Friday, May 17, 2024

Roy Cooper interview: A Governor who means business

Cooper spoke recently with Business North Carolina about his time as governor and his involvement in business-related issues. What follows was edited for clarity.

Strident disputes with GOP powers haven’t blocked Roy Cooper from helping land primo employers.

When Gov. Roy Cooper leaves office in early 2025 after two four-year teams, his tenure
will go down as one of the best for jobs and economic growth in the state’s history.

In the past seven years, North Carolina has added more than 550,000 jobs, according
to Department of Commerce data. Average annual employment growth over the past five years has been 2%, outperforming the national average of
1.2%, according to IBISWorld. The state’s employment rate decreased from 5.1% in January 2017 to 3.5% in December 2023.

The gross state product expanded from $547 billion in 2017 to $716 billion, according to the St. Louis Federal Reserve. That’s a 30.9% increase, slightly better than the growth of the overall U.S. gross domestic product. For the past two years, CNBC has named North Carolina the No. 1 state for business.

Cooper has recruited other companies expected to add jobs after he’s left the Governor’s Mansion. Toyota Motor plans to add more than 5,000 jobs in the state when it opens a battery plant near Greensboro in 2025. Vietnamese electronic vehicle maker VinFast has plans to hire 7,500 workers at its Chatham County plant after it opens.

He’s also pushed legislation to force more environmentally friendly energy production, and the Medicaid expansion in 2023 is providing more health insurance for workers.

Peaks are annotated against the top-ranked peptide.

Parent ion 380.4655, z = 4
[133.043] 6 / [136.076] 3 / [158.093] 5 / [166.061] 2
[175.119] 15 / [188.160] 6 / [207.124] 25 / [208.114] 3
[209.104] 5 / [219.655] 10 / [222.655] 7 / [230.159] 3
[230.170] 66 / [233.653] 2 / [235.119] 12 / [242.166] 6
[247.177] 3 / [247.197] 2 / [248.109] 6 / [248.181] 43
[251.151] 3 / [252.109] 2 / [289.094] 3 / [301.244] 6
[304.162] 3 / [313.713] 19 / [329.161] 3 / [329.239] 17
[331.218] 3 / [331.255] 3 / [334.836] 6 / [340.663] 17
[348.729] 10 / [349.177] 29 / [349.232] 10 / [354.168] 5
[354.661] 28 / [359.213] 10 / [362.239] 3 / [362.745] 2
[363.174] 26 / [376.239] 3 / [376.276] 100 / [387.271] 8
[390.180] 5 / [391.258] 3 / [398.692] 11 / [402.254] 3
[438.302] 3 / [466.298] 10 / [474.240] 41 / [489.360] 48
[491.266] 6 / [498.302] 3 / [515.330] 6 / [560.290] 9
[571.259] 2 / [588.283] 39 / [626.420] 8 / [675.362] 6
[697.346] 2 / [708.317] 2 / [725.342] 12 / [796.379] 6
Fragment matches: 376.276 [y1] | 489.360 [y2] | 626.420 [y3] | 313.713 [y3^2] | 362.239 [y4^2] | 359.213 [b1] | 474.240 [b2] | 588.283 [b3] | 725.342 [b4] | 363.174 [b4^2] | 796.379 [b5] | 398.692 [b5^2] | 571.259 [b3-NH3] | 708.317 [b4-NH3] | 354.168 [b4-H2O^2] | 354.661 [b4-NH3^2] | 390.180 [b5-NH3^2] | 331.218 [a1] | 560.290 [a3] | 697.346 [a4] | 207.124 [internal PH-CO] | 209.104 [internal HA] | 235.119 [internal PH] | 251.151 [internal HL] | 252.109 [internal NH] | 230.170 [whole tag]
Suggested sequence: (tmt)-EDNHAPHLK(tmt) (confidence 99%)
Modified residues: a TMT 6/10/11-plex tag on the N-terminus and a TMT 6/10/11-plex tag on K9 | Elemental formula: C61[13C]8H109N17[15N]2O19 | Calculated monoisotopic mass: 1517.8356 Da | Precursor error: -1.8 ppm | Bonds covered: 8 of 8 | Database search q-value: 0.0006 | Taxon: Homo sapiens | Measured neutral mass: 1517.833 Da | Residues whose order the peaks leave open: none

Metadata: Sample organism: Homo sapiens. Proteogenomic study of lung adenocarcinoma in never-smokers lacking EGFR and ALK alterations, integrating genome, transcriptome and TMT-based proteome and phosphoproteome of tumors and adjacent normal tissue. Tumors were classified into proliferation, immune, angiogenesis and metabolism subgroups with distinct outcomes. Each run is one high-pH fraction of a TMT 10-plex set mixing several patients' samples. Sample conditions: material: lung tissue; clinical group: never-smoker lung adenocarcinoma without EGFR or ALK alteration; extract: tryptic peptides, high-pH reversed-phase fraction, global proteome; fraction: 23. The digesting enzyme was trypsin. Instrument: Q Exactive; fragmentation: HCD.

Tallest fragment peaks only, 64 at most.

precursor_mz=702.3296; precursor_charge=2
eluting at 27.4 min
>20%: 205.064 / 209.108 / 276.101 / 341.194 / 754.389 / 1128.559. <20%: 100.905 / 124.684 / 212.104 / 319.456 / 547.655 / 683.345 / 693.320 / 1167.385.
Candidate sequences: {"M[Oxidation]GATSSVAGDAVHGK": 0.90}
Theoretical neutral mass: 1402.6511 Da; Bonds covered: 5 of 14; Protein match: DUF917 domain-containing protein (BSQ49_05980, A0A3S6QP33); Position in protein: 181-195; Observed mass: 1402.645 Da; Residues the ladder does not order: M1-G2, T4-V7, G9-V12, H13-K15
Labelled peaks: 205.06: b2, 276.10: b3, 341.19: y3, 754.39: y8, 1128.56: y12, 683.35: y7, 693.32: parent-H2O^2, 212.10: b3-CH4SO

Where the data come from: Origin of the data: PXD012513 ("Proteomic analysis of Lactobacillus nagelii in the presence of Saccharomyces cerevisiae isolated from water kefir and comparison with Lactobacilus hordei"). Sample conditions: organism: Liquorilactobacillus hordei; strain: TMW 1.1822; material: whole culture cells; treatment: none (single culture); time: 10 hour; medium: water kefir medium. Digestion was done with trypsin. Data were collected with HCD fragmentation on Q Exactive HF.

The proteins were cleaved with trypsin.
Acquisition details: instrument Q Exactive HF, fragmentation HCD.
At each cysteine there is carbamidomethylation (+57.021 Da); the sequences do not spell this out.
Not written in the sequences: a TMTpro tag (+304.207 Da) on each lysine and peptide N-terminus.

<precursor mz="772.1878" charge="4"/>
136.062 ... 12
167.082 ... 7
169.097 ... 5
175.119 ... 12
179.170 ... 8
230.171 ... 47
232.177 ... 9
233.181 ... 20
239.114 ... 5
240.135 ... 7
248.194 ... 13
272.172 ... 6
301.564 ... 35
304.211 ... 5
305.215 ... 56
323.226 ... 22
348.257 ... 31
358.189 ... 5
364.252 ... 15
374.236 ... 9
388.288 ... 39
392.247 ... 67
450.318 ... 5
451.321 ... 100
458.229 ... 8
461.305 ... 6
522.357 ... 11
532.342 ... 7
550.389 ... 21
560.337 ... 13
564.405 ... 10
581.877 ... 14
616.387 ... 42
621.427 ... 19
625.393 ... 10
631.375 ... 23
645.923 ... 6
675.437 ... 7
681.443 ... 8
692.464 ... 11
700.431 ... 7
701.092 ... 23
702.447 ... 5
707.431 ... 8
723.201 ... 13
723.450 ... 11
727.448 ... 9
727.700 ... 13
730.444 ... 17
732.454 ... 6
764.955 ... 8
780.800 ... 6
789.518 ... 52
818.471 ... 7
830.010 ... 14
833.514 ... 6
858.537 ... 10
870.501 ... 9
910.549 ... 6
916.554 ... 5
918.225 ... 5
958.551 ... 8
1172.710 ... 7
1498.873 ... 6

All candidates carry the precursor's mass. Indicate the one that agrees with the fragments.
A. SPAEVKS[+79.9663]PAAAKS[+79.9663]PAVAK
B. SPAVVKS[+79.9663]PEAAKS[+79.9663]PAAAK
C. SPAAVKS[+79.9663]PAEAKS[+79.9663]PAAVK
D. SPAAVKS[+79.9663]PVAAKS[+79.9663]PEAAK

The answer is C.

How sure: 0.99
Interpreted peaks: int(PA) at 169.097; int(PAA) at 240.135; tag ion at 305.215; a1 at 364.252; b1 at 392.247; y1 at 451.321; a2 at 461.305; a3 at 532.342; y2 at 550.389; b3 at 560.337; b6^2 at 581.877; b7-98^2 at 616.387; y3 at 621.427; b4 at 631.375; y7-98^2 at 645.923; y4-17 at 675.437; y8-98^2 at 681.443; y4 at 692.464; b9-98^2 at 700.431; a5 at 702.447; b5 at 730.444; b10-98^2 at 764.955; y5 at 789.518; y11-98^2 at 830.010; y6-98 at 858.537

“Gov. Cooper will likely spend his final year in office continuing to promote business opportunities in solar and wind energy,” says Tony Copeland, N.C. Secretary of Commerce during Cooper’s first term. “He’ll continue to articulate leadership on the workforce development issue, which has been an interest of his throughout his tenure.”

Copeland says Cooper has made workforce a priority with programs like Finish Line grants, support for Career and Technical Education, myFutureNC, and the drive for
a more results-driven workforce development network.

To be sure, Cooper’s had tussles and misses too. Last year, he criticized the N.C. Chamber for allegedly blocking minority judge appointments. Chamber CEO Gary Salamido called the claims “meritless and beneath the dignity of your office.” And health insurer Centene backed out of its East Coast headquarters in Charlotte, a deal in which the
state and Mecklenburg County had promised $450 million in economic incentives in 2020 in return for more than 3,000 pledged jobs.

Copeland says Cooper is not a “a front-and-center economic development governor in the mold of Jim Hunt, but times are different now.” Hunt served four terms and was involved in a variety of efforts to promote technology-based economic development, including establishing the N.C. Biotechnology Center.

BNC: Can you talk about your last year as governor and what you’d like to accomplish?

COOPER: I came in wanting a state where people are better educated, where they’re healthier, where they have more money in their pockets. We’ve made significant strides in accomplishing that mission statement, but this year we want to continue the streak of North Carolina being the best state in the country for business.

We’re looking at nontraditional ways of doing that [such as] really focusing on veterans. North Carolina is one of the most military friendly veteran states. We are working to help people with disabilities and create ways to make sure they can be part of the workforce. We’re working on a massive re-entry effort, getting people in the criminal justice system into the workforce, to give employers more opportunities.